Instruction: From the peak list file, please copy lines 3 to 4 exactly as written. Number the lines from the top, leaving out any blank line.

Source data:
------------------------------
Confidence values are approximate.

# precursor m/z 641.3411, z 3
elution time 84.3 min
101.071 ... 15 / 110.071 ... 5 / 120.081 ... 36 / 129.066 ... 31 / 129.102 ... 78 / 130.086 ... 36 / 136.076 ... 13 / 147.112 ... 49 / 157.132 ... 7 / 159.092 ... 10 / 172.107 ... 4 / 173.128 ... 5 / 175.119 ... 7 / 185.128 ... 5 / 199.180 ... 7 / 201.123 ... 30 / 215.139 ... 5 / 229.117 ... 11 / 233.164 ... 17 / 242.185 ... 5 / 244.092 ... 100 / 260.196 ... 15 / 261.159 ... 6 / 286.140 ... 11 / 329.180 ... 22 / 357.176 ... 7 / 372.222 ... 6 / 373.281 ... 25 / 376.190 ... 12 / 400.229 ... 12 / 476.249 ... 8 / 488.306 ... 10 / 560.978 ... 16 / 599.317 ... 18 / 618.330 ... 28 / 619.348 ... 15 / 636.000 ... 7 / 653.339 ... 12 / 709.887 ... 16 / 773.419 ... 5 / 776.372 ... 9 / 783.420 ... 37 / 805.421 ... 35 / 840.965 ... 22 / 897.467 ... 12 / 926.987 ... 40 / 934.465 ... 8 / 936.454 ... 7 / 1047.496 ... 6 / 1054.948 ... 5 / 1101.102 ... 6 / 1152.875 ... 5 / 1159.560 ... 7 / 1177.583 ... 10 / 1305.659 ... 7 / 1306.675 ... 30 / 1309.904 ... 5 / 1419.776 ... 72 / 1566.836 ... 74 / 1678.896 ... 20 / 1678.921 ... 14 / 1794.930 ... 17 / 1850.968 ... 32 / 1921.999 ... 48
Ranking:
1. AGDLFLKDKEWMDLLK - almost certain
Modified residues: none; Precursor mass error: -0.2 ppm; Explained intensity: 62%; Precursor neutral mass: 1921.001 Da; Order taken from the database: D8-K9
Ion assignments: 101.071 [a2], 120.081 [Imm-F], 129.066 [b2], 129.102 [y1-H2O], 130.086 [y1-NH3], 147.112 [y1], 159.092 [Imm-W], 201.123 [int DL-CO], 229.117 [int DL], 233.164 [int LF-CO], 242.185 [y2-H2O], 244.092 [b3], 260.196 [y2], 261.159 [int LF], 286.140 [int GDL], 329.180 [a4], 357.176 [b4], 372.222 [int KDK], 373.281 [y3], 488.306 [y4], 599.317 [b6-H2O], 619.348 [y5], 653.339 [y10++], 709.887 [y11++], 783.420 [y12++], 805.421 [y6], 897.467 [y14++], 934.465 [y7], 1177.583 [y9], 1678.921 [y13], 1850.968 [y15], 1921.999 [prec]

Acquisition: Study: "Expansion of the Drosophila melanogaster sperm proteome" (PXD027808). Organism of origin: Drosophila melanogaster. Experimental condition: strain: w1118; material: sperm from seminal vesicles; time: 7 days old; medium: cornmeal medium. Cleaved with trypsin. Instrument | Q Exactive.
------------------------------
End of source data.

elution time 84.3 min
101.071 ... 15 / 110.071 ... 5 / 120.081 ... 36 / 129.066 ... 31 / 129.102 ... 78 / 130.086 ... 36 / 136.076 ... 13 / 147.112 ... 49 / 157.132 ... 7 / 159.092 ... 10 / 172.107 ... 4 / 173.128 ... 5 / 175.119 ... 7 / 185.128 ... 5 / 199.180 ... 7 / 201.123 ... 30 / 215.139 ... 5 / 229.117 ... 11 / 233.164 ... 17 / 242.185 ... 5 / 244.092 ... 100 / 260.196 ... 15 / 261.159 ... 6 / 286.140 ... 11 / 329.180 ... 22 / 357.176 ... 7 / 372.222 ... 6 / 373.281 ... 25 / 376.190 ... 12 / 400.229 ... 12 / 476.249 ... 8 / 488.306 ... 10 / 560.978 ... 16 / 599.317 ... 18 / 618.330 ... 28 / 619.348 ... 15 / 636.000 ... 7 / 653.339 ... 12 / 709.887 ... 16 / 773.419 ... 5 / 776.372 ... 9 / 783.420 ... 37 / 805.421 ... 35 / 840.965 ... 22 / 897.467 ... 12 / 926.987 ... 40 / 934.465 ... 8 / 936.454 ... 7 / 1047.496 ... 6 / 1054.948 ... 5 / 1101.102 ... 6 / 1152.875 ... 5 / 1159.560 ... 7 / 1177.583 ... 10 / 1305.659 ... 7 / 1306.675 ... 30 / 1309.904 ... 5 / 1419.776 ... 72 / 1566.836 ... 74 / 1678.896 ... 20 / 1678.921 ... 14 / 1794.930 ... 17 / 1850.968 ... 32 / 1921.999 ... 48